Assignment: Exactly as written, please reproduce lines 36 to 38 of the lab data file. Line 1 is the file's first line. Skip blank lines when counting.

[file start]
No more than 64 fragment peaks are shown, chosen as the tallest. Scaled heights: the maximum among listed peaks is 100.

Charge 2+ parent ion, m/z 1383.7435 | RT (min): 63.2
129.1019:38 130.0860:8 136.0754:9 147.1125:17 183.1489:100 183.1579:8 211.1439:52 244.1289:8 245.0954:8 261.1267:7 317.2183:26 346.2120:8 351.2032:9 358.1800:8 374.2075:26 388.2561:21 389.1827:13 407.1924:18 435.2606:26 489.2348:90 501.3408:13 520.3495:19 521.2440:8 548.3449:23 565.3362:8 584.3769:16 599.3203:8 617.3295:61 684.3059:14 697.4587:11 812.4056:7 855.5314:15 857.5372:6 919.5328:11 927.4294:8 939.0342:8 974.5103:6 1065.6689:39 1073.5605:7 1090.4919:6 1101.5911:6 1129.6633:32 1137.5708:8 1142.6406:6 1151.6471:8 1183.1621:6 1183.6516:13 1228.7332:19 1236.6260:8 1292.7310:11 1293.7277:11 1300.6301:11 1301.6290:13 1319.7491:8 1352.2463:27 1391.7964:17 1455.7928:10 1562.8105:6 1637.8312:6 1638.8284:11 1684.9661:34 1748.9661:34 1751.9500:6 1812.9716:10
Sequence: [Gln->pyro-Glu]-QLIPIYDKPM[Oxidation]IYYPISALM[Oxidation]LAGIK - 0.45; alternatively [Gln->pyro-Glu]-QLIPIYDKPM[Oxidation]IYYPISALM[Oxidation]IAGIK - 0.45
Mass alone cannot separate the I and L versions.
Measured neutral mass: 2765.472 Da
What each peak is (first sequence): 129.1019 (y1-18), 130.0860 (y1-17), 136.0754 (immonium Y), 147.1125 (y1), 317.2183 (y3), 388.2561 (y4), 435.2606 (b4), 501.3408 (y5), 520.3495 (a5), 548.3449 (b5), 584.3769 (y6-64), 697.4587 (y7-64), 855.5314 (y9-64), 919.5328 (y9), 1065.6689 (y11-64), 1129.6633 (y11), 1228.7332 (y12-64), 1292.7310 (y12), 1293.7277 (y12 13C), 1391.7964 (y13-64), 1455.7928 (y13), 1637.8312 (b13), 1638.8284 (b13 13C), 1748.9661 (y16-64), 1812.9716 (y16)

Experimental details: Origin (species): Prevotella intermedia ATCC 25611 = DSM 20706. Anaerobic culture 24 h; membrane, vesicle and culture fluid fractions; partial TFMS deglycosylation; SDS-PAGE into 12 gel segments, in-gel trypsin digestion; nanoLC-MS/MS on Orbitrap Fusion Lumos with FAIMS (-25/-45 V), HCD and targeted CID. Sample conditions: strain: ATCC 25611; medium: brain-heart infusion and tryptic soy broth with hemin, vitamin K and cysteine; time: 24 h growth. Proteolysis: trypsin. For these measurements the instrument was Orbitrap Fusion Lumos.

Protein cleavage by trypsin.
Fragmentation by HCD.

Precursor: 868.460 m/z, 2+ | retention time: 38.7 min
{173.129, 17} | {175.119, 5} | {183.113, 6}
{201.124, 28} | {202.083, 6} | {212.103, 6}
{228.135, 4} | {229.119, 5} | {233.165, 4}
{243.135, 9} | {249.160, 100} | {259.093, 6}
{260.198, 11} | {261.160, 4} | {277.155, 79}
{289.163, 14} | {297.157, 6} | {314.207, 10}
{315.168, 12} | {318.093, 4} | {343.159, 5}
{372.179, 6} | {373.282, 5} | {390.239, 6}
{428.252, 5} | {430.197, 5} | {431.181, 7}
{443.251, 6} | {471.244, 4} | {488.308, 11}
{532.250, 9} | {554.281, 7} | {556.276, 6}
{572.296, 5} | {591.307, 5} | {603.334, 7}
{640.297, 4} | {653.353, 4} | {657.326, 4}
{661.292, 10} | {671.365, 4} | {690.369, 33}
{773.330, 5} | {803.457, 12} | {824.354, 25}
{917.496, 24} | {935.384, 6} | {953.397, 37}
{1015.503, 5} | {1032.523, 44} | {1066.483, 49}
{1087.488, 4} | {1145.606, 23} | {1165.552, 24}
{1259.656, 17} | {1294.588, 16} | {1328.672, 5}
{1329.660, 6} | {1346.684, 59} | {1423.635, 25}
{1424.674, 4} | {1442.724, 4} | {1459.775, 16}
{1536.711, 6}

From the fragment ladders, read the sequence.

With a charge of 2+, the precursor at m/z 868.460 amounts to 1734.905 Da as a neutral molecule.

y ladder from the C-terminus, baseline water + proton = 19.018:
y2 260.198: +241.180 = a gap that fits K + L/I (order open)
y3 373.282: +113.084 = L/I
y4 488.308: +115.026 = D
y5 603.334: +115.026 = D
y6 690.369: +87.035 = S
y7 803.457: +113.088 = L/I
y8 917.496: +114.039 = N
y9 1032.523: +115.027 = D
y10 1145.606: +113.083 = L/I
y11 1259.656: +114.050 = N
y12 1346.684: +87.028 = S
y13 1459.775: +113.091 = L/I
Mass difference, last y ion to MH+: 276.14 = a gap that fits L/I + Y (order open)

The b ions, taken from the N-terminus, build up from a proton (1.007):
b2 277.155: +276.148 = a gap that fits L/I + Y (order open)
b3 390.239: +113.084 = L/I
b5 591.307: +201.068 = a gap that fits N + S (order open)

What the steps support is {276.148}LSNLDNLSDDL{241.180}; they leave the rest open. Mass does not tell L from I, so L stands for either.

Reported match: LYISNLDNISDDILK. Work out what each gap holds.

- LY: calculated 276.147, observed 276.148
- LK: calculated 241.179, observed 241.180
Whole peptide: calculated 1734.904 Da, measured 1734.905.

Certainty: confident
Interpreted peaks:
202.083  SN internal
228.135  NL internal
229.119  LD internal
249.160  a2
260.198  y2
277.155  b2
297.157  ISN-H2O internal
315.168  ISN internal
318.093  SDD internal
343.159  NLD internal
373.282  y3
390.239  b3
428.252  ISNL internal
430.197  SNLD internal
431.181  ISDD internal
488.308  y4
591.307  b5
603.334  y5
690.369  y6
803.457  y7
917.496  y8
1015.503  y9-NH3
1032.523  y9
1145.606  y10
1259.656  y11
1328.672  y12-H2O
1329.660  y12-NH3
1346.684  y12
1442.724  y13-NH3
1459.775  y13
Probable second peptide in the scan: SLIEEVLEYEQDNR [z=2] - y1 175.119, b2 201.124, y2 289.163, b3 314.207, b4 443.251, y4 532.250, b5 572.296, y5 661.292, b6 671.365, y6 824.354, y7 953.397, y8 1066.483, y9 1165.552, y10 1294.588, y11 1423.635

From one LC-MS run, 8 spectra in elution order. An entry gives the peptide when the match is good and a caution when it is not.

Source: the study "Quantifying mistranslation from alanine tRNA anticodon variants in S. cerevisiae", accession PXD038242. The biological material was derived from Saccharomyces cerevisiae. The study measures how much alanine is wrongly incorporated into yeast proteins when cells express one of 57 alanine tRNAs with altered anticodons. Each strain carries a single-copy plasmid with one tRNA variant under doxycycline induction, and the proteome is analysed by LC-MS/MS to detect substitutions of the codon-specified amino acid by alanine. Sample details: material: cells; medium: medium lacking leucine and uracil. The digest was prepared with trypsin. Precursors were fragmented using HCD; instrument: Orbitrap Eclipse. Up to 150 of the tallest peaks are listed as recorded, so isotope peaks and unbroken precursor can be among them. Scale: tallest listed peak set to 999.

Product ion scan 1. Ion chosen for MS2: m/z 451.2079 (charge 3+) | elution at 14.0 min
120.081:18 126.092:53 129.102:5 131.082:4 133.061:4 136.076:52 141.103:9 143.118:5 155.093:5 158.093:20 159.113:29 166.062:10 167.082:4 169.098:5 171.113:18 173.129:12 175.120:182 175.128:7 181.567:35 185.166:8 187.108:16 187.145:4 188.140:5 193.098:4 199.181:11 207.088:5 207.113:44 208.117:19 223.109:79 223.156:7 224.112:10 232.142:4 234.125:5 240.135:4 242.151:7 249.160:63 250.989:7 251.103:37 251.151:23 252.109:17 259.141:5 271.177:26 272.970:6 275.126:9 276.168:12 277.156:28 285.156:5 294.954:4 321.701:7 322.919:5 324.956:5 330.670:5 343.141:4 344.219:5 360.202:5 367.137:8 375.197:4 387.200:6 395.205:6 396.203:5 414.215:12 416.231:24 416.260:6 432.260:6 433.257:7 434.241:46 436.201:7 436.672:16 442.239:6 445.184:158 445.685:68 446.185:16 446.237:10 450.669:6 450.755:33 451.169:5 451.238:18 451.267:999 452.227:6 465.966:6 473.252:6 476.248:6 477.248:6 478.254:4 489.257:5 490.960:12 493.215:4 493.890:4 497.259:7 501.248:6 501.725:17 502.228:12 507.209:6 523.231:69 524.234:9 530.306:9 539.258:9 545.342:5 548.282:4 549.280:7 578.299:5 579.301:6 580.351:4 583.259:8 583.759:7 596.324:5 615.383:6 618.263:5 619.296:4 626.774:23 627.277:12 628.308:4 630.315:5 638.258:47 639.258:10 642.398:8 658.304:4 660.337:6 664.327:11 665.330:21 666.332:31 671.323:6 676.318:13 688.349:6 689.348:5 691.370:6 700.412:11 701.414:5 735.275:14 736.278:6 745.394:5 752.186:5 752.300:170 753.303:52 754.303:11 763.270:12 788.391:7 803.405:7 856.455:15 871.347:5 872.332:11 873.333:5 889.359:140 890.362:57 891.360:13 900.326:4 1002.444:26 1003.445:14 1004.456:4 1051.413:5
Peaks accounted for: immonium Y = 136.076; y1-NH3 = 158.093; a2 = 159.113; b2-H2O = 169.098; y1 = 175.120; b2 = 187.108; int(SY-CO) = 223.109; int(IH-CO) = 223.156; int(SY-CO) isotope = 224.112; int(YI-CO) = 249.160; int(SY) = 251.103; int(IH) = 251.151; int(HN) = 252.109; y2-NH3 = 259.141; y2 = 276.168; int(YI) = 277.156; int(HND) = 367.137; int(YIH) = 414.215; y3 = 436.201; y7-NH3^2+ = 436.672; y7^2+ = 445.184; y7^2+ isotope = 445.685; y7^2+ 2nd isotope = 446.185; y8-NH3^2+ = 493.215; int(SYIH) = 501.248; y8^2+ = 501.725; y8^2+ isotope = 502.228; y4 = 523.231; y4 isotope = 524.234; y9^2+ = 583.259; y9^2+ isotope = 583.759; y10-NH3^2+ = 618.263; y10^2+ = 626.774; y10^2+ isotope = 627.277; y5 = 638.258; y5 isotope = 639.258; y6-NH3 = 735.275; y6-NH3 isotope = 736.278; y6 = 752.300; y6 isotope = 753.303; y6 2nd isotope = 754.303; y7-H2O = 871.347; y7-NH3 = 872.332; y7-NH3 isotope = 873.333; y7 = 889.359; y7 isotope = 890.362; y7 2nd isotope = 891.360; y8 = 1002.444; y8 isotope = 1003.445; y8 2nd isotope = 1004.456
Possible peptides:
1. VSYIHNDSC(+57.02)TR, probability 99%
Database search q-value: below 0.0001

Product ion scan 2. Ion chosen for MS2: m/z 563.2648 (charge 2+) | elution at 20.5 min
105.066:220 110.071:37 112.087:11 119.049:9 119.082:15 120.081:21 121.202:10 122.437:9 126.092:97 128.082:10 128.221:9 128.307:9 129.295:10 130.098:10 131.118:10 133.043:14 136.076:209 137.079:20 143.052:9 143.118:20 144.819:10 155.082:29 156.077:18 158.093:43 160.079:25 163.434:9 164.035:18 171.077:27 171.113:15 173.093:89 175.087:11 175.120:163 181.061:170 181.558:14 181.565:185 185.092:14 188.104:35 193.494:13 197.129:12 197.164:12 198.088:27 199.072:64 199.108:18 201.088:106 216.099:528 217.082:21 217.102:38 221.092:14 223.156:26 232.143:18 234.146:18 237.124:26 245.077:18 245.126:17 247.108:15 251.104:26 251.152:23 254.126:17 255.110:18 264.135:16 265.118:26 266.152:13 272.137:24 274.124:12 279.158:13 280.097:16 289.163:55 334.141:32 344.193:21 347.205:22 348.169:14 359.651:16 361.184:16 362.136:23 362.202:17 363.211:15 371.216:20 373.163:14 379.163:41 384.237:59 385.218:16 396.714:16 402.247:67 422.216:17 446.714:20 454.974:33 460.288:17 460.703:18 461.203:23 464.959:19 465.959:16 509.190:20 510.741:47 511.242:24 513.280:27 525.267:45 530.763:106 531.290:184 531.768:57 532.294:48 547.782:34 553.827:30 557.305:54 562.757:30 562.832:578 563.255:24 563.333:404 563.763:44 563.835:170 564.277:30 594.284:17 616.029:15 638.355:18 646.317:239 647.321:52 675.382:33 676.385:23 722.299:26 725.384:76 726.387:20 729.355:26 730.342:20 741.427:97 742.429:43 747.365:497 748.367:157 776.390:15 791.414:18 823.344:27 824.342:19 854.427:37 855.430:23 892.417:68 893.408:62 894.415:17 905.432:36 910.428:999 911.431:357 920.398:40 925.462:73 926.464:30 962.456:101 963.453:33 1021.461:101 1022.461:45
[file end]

y ladder from the C-terminus, baseline water + proton = 19.018:
y2 260.198: +241.180 = a gap that fits K + L/I (order open)
y3 373.282: +113.084 = L/I